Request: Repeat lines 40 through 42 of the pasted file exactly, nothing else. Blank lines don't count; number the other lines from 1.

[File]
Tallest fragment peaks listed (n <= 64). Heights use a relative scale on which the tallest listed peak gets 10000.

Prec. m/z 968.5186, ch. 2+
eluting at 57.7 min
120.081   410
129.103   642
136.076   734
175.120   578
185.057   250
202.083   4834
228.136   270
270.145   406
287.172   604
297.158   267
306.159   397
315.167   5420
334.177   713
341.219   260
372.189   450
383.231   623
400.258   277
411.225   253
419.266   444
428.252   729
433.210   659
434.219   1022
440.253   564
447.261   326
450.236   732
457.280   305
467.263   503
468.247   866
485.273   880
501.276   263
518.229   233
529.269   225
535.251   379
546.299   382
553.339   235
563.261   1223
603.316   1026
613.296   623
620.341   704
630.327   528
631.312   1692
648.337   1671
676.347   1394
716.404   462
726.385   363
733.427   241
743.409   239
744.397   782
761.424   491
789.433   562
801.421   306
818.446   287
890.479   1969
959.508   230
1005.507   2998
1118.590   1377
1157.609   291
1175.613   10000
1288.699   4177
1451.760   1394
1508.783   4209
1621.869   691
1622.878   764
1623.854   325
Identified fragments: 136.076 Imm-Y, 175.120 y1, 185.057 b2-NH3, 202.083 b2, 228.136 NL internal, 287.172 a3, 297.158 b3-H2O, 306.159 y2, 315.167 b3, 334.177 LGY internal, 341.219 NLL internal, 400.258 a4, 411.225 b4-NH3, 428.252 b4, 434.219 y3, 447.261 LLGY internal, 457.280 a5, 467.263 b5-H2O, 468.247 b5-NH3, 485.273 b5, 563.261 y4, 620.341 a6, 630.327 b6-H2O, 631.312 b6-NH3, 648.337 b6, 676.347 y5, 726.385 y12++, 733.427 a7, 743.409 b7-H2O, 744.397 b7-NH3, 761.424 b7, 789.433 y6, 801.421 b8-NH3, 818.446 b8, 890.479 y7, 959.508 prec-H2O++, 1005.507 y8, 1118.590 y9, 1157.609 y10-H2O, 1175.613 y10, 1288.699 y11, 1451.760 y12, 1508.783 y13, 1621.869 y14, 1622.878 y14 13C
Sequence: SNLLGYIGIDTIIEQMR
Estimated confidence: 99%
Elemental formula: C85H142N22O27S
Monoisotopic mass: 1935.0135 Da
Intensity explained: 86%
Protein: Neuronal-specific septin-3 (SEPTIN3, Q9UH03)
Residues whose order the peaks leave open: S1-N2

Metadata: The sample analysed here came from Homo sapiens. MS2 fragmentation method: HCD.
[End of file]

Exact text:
603.316   1026
613.296   623
620.341   704